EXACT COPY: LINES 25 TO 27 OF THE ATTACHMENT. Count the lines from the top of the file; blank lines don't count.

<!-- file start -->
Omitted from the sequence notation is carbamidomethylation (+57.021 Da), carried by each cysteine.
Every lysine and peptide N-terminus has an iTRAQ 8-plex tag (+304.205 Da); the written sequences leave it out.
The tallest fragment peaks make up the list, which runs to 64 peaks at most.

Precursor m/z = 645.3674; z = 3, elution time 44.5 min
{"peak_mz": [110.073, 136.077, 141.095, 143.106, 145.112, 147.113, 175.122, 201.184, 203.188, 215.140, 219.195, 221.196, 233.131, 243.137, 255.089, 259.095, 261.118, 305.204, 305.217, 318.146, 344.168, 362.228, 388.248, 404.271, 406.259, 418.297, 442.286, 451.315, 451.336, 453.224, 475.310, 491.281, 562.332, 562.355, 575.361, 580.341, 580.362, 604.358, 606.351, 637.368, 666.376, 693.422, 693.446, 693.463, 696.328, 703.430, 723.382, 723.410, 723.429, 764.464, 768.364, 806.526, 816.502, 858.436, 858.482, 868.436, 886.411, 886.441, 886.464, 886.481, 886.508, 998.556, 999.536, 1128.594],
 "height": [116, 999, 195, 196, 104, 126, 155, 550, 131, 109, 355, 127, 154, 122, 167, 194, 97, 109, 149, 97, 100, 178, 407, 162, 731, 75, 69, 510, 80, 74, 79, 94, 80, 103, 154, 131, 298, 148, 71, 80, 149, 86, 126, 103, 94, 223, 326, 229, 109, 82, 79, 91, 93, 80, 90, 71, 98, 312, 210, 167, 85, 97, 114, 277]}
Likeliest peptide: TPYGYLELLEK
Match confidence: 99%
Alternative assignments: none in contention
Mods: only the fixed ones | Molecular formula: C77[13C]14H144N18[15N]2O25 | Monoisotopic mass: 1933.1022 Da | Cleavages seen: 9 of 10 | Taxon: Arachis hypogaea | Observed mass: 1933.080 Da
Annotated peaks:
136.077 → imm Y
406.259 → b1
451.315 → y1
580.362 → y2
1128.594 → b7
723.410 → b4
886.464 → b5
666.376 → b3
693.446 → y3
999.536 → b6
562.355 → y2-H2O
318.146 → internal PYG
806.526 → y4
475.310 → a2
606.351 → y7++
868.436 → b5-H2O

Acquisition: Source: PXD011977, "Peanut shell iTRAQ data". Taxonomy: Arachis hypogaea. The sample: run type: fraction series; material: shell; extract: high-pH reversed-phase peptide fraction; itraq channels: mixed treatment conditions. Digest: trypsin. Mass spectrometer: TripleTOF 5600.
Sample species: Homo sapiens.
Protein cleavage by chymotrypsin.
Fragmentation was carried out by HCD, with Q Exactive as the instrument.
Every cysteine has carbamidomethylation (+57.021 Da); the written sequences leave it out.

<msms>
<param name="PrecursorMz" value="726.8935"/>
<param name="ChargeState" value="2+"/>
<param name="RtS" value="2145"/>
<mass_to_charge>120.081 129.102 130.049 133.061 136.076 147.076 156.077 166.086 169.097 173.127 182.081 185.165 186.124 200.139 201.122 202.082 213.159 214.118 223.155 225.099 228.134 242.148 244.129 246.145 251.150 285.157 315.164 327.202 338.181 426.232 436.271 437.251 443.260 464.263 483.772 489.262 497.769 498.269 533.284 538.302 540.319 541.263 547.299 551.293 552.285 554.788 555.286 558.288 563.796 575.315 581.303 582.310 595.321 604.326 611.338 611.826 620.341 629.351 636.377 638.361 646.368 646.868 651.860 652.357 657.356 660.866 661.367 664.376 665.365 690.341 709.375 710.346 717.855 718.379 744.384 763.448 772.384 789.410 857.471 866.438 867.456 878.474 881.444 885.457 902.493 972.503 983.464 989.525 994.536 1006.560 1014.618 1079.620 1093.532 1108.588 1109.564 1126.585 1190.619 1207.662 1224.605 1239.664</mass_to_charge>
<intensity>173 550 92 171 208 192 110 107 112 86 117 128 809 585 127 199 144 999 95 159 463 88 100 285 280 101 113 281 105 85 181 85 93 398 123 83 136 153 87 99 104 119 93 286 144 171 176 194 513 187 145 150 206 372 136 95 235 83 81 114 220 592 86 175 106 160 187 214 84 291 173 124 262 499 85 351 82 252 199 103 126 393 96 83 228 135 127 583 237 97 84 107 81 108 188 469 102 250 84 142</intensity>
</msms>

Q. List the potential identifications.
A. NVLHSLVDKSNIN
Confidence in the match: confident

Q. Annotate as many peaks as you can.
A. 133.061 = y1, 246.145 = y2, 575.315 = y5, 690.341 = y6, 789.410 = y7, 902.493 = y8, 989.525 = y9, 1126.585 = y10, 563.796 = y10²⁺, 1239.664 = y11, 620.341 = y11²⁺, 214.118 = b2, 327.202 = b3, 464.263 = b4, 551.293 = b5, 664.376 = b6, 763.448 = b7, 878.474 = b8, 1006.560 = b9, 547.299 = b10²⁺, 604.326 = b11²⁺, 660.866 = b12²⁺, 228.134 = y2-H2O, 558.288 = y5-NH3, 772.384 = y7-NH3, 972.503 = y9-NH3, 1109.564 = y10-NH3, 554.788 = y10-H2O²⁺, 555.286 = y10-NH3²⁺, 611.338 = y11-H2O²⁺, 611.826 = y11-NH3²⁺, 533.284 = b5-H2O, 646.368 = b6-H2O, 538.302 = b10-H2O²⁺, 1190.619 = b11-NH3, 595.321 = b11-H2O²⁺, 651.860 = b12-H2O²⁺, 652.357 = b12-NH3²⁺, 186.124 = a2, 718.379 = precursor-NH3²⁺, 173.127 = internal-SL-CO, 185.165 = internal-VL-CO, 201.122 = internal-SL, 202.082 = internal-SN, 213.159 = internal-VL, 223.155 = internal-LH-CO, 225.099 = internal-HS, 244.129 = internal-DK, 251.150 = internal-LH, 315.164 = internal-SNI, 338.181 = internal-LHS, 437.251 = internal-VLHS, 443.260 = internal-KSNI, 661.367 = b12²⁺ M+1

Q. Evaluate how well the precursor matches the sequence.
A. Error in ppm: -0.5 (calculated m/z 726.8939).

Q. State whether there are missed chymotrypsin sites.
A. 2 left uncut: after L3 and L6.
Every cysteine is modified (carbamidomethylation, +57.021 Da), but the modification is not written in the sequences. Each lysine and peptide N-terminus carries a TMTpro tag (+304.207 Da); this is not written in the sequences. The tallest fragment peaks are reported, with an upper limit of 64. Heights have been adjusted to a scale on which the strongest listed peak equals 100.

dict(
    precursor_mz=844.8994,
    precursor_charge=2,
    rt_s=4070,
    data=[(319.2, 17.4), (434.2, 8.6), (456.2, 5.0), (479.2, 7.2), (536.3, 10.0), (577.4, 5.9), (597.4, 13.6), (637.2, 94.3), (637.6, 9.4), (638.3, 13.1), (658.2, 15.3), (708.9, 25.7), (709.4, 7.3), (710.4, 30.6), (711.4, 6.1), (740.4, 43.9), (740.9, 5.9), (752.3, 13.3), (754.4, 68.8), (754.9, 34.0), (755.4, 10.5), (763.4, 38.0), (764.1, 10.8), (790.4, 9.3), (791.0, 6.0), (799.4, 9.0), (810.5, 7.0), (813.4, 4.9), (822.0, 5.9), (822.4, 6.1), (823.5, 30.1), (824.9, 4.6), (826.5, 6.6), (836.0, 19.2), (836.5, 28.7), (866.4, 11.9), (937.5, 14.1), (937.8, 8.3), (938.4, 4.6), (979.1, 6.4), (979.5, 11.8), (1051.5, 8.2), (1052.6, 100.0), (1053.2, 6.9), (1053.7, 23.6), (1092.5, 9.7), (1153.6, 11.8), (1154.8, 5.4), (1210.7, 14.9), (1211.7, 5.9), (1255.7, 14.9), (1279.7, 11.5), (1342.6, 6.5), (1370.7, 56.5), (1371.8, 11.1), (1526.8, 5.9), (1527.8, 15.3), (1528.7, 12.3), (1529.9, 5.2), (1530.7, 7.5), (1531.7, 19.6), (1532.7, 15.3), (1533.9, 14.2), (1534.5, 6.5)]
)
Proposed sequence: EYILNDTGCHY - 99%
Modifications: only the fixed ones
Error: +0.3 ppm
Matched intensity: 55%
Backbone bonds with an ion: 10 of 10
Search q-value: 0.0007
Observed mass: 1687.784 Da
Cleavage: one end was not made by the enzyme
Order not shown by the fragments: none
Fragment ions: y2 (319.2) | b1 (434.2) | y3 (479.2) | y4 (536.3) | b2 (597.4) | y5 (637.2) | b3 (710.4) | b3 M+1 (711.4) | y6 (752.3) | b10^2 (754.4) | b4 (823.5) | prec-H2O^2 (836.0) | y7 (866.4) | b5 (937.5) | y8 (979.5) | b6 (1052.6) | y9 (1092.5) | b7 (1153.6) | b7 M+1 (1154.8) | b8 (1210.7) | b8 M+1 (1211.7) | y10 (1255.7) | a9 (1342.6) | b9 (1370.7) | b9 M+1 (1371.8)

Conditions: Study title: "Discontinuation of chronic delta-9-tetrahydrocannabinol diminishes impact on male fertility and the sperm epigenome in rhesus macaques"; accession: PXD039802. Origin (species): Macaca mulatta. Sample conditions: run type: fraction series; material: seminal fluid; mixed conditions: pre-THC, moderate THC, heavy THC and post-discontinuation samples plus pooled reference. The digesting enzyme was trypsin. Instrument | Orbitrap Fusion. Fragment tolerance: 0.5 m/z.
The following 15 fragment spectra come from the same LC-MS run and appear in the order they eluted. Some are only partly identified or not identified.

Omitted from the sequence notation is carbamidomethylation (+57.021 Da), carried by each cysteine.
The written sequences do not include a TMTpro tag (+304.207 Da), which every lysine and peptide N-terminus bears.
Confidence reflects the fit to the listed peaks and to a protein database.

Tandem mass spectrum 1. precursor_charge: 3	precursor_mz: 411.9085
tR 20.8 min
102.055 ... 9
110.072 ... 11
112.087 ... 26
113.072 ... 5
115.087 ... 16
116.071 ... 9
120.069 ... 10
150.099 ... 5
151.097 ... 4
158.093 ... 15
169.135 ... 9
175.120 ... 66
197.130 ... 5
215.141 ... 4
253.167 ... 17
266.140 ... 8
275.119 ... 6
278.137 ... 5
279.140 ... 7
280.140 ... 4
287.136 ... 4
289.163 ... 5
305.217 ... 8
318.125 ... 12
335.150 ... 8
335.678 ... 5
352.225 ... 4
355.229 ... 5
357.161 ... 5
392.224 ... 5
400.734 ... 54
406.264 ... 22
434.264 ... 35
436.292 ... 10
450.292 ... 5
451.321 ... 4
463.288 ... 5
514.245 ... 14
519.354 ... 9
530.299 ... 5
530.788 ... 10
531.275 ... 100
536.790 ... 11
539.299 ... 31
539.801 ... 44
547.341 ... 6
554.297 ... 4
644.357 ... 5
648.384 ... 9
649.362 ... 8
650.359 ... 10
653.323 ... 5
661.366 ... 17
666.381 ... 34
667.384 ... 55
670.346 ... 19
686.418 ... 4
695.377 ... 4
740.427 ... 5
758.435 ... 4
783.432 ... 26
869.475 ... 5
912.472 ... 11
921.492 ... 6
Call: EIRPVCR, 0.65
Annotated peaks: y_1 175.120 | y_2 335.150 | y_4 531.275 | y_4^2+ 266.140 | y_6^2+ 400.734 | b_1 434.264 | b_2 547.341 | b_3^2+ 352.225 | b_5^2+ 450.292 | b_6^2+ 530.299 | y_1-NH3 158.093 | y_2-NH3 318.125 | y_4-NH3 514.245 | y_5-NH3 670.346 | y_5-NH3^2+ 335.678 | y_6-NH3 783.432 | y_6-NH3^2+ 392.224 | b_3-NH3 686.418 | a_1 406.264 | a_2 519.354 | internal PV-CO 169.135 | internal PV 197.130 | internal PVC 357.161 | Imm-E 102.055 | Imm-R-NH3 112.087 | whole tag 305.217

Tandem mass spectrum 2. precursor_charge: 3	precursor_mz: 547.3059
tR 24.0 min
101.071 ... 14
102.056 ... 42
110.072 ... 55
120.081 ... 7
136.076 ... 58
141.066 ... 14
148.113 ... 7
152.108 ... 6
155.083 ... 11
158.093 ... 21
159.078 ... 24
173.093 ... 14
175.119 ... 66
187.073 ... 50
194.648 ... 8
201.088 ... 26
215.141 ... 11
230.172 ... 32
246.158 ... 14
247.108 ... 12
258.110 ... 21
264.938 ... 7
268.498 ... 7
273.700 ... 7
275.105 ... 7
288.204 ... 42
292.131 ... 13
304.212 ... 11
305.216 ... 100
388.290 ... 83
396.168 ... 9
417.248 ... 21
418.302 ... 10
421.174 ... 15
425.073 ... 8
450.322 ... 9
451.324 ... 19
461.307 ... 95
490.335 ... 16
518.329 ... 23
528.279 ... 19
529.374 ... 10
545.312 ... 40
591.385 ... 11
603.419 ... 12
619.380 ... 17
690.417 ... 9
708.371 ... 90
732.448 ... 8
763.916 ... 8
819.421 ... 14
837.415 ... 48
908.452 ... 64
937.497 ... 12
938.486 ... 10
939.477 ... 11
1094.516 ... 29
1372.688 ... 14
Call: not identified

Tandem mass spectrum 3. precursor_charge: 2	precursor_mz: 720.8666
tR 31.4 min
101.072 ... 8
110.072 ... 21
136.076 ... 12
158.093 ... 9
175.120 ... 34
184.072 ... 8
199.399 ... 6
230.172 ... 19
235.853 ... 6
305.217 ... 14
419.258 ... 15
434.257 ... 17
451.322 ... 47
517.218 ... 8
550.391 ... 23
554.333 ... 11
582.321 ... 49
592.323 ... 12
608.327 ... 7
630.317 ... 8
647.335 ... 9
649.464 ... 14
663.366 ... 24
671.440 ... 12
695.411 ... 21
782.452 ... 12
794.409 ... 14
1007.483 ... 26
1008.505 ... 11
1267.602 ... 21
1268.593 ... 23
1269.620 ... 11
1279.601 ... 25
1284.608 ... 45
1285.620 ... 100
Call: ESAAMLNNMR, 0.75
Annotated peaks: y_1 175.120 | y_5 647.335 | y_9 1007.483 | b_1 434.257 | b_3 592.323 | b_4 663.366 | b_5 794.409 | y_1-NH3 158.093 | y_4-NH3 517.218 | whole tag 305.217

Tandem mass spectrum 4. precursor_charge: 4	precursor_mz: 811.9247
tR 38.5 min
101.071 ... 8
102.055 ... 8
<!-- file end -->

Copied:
475.310 → a2
606.351 → y7++
868.436 → b5-H2O